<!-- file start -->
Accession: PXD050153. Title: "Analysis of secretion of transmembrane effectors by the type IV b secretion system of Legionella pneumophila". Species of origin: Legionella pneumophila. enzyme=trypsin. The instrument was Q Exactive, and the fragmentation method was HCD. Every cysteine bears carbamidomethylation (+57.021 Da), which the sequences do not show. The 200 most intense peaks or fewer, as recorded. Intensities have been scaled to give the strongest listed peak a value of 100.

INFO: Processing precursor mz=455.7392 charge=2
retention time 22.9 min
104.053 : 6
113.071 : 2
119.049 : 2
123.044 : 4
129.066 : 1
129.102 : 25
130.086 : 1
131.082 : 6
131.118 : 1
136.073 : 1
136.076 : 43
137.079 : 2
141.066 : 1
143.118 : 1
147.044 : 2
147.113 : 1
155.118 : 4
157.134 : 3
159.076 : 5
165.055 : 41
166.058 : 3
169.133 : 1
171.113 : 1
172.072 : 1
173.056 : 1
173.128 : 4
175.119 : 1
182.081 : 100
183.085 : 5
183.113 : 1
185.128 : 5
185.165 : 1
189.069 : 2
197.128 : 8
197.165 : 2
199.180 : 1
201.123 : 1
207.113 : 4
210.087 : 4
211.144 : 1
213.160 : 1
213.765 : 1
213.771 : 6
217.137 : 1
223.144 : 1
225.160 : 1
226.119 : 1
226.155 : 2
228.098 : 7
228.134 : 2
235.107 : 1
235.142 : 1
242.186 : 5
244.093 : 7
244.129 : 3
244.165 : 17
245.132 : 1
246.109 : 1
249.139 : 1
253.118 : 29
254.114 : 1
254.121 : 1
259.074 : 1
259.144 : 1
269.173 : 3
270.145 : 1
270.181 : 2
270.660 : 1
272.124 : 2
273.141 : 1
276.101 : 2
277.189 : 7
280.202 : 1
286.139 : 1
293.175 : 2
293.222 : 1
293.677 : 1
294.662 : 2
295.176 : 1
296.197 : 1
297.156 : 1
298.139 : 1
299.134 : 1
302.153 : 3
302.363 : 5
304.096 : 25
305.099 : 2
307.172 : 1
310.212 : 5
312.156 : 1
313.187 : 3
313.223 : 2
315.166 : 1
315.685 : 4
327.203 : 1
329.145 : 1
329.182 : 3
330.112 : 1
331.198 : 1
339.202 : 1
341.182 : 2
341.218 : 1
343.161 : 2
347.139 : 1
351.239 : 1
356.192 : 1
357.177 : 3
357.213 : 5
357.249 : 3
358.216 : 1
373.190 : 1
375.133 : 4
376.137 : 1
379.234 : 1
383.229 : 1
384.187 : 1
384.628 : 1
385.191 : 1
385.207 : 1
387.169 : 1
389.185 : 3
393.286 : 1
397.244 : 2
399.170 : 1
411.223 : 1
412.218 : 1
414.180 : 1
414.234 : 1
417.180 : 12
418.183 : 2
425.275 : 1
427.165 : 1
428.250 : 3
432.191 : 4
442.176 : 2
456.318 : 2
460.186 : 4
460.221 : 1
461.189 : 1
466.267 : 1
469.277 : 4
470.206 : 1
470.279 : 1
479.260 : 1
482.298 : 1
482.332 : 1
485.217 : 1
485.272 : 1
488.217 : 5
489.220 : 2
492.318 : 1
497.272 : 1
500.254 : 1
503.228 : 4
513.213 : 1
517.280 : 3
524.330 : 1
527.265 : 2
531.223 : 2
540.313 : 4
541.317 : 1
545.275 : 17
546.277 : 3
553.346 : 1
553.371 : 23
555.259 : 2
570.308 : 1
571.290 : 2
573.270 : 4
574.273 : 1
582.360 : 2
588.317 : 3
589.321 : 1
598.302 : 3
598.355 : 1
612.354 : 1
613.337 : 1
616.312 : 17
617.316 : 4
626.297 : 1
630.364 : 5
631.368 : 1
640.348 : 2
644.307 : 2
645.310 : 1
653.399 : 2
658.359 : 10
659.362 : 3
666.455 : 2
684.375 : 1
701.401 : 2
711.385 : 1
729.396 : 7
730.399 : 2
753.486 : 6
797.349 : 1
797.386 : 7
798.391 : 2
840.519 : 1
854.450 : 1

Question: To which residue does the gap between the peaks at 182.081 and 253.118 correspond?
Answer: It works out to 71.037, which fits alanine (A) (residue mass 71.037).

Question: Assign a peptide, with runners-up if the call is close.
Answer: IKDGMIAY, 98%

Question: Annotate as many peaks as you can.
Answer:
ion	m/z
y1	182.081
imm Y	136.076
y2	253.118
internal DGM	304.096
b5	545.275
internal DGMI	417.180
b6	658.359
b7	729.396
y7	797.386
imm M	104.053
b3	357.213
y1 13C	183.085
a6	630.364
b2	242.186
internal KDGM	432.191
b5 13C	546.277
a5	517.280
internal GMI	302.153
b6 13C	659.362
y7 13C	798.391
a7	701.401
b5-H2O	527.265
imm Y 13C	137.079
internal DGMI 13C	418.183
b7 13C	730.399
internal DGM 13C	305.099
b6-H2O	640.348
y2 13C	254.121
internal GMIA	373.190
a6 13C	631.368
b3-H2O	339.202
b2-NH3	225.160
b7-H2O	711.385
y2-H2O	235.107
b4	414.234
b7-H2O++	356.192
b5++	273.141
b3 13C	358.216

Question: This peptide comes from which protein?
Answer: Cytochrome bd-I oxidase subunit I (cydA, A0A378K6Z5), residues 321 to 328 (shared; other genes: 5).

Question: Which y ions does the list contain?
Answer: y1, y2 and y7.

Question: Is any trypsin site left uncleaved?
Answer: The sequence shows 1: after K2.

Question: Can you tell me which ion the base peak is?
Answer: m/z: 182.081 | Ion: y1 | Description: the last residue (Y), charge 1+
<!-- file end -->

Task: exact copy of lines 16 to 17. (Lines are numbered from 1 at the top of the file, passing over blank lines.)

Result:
141.066 : 1
143.118 : 1